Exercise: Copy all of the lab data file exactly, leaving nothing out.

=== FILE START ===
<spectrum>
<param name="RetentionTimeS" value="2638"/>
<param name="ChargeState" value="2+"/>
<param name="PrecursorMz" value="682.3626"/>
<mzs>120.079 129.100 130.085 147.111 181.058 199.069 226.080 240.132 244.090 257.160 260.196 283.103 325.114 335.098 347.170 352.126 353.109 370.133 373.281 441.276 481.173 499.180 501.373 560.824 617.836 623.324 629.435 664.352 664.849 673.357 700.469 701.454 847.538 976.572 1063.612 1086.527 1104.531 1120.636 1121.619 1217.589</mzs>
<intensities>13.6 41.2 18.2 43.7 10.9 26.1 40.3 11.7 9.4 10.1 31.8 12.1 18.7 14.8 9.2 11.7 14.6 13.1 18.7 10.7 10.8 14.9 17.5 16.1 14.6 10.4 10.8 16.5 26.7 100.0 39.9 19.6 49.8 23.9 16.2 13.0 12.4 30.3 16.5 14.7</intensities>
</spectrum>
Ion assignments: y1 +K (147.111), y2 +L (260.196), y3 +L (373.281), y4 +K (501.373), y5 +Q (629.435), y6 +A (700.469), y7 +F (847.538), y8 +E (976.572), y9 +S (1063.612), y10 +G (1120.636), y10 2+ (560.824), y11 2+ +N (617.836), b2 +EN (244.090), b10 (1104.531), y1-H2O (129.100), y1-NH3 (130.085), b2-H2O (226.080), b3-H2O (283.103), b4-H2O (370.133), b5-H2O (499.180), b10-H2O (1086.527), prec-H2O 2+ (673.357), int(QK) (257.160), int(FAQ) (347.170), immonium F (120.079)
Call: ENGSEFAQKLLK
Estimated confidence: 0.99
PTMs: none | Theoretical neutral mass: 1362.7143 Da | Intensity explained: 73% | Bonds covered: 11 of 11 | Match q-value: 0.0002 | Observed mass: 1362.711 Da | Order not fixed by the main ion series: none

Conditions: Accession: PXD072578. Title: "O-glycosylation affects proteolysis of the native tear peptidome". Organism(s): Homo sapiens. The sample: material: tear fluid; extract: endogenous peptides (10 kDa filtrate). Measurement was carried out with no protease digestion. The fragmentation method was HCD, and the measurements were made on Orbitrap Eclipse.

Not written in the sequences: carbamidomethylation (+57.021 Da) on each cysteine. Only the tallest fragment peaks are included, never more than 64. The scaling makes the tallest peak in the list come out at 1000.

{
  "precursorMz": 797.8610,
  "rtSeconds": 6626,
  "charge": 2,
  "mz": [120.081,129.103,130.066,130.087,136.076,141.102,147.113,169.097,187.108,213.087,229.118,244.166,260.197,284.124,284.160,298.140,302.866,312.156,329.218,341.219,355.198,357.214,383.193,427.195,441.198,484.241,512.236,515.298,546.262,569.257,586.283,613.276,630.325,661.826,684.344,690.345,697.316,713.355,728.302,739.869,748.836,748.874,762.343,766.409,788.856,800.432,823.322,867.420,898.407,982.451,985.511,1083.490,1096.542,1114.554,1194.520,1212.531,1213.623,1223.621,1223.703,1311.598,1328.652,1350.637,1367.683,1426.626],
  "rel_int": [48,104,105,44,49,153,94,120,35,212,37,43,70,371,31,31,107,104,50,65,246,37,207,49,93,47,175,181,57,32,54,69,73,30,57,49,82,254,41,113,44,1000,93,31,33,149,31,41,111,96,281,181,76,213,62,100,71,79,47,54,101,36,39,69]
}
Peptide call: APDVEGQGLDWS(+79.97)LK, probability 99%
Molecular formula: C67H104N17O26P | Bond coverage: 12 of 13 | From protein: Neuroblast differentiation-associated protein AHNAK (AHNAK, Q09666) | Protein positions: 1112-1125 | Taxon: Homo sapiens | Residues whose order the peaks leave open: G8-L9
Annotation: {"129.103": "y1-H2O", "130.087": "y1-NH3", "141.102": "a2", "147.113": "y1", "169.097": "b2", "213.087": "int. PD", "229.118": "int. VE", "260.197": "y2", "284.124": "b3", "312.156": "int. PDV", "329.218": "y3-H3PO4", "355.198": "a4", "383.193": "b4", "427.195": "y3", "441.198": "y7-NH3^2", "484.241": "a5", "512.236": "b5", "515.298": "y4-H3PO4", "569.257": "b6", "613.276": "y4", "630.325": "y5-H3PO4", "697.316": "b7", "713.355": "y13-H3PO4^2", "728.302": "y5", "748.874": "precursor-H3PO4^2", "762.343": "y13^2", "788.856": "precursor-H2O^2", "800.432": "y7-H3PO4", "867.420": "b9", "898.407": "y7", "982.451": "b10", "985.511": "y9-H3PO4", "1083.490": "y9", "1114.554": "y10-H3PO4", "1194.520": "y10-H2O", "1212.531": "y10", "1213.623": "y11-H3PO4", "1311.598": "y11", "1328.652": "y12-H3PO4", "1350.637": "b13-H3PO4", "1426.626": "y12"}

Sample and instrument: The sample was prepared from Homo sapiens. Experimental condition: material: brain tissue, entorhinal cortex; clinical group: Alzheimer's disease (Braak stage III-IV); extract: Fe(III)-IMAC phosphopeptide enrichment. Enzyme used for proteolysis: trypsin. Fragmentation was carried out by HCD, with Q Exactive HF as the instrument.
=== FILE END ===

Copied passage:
<spectrum>
<param name="RetentionTimeS" value="2638"/>
<param name="ChargeState" value="2+"/>
<param name="PrecursorMz" value="682.3626"/>
<mzs>120.079 129.100 130.085 147.111 181.058 199.069 226.080 240.132 244.090 257.160 260.196 283.103 325.114 335.098 347.170 352.126 353.109 370.133 373.281 441.276 481.173 499.180 501.373 560.824 617.836 623.324 629.435 664.352 664.849 673.357 700.469 701.454 847.538 976.572 1063.612 1086.527 1104.531 1120.636 1121.619 1217.589</mzs>
<intensities>13.6 41.2 18.2 43.7 10.9 26.1 40.3 11.7 9.4 10.1 31.8 12.1 18.7 14.8 9.2 11.7 14.6 13.1 18.7 10.7 10.8 14.9 17.5 16.1 14.6 10.4 10.8 16.5 26.7 100.0 39.9 19.6 49.8 23.9 16.2 13.0 12.4 30.3 16.5 14.7</intensities>
</spectrum>
Ion assignments: y1 +K (147.111), y2 +L (260.196), y3 +L (373.281), y4 +K (501.373), y5 +Q (629.435), y6 +A (700.469), y7 +F (847.538), y8 +E (976.572), y9 +S (1063.612), y10 +G (1120.636), y10 2+ (560.824), y11 2+ +N (617.836), b2 +EN (244.090), b10 (1104.531), y1-H2O (129.100), y1-NH3 (130.085), b2-H2O (226.080), b3-H2O (283.103), b4-H2O (370.133), b5-H2O (499.180), b10-H2O (1086.527), prec-H2O 2+ (673.357), int(QK) (257.160), int(FAQ) (347.170), immonium F (120.079)
Call: ENGSEFAQKLLK
Estimated confidence: 0.99
PTMs: none | Theoretical neutral mass: 1362.7143 Da | Intensity explained: 73% | Bonds covered: 11 of 11 | Match q-value: 0.0002 | Observed mass: 1362.711 Da | Order not fixed by the main ion series: none

Conditions: Accession: PXD072578. Title: "O-glycosylation affects proteolysis of the native tear peptidome". Organism(s): Homo sapiens. The sample: material: tear fluid; extract: endogenous peptides (10 kDa filtrate). Measurement was carried out with no protease digestion. The fragmentation method was HCD, and the measurements were made on Orbitrap Eclipse.

Not written in the sequences: carbamidomethylation (+57.021 Da) on each cysteine. Only the tallest fragment peaks are included, never more than 64. The scaling makes the tallest peak in the list come out at 1000.

{
  "precursorMz": 797.8610,
  "rtSeconds": 6626,
  "charge": 2,
  "mz": [120.081,129.103,130.066,130.087,136.076,141.102,147.113,169.097,187.108,213.087,229.118,244.166,260.197,284.124,284.160,298.140,302.866,312.156,329.218,341.219,355.198,357.214,383.193,427.195,441.198,484.241,512.236,515.298,546.262,569.257,586.283,613.276,630.325,661.826,684.344,690.345,697.316,713.355,728.302,739.869,748.836,748.874,762.343,766.409,788.856,800.432,823.322,867.420,898.407,982.451,985.511,1083.490,1096.542,1114.554,1194.520,1212.531,1213.623,1223.621,1223.703,1311.598,1328.652,1350.637,1367.683,1426.626],
  "rel_int": [48,104,105,44,49,153,94,120,35,212,37,43,70,371,31,31,107,104,50,65,246,37,207,49,93,47,175,181,57,32,54,69,73,30,57,49,82,254,41,113,44,1000,93,31,33,149,31,41,111,96,281,181,76,213,62,100,71,79,47,54,101,36,39,69]
}
Peptide call: APDVEGQGLDWS(+79.97)LK, probability 99%
Molecular formula: C67H104N17O26P | Bond coverage: 12 of 13 | From protein: Neuroblast differentiation-associated protein AHNAK (AHNAK, Q09666) | Protein positions: 1112-1125 | Taxon: Homo sapiens | Residues whose order the peaks leave open: G8-L9
Annotation: {"129.103": "y1-H2O", "130.087": "y1-NH3", "141.102": "a2", "147.113": "y1", "169.097": "b2", "213.087": "int. PD", "229.118": "int. VE", "260.197": "y2", "284.124": "b3", "312.156": "int. PDV", "329.218": "y3-H3PO4", "355.198": "a4", "383.193": "b4", "427.195": "y3", "441.198": "y7-NH3^2", "484.241": "a5", "512.236": "b5", "515.298": "y4-H3PO4", "569.257": "b6", "613.276": "y4", "630.325": "y5-H3PO4", "697.316": "b7", "713.355": "y13-H3PO4^2", "728.302": "y5", "748.874": "precursor-H3PO4^2", "762.343": "y13^2", "788.856": "precursor-H2O^2", "800.432": "y7-H3PO4", "867.420": "b9", "898.407": "y7", "982.451": "b10", "985.511": "y9-H3PO4", "1083.490": "y9", "1114.554": "y10-H3PO4", "1194.520": "y10-H2O", "1212.531": "y10", "1213.623": "y11-H3PO4", "1311.598": "y11", "1328.652": "y12-H3PO4", "1350.637": "b13-H3PO4", "1426.626": "y12"}

Sample and instrument: The sample was prepared from Homo sapiens. Experimental condition: material: brain tissue, entorhinal cortex; clinical group: Alzheimer's disease (Braak stage III-IV); extract: Fe(III)-IMAC phosphopeptide enrichment. Enzyme used for proteolysis: trypsin. Fragmentation was carried out by HCD, with Q Exactive HF as the instrument.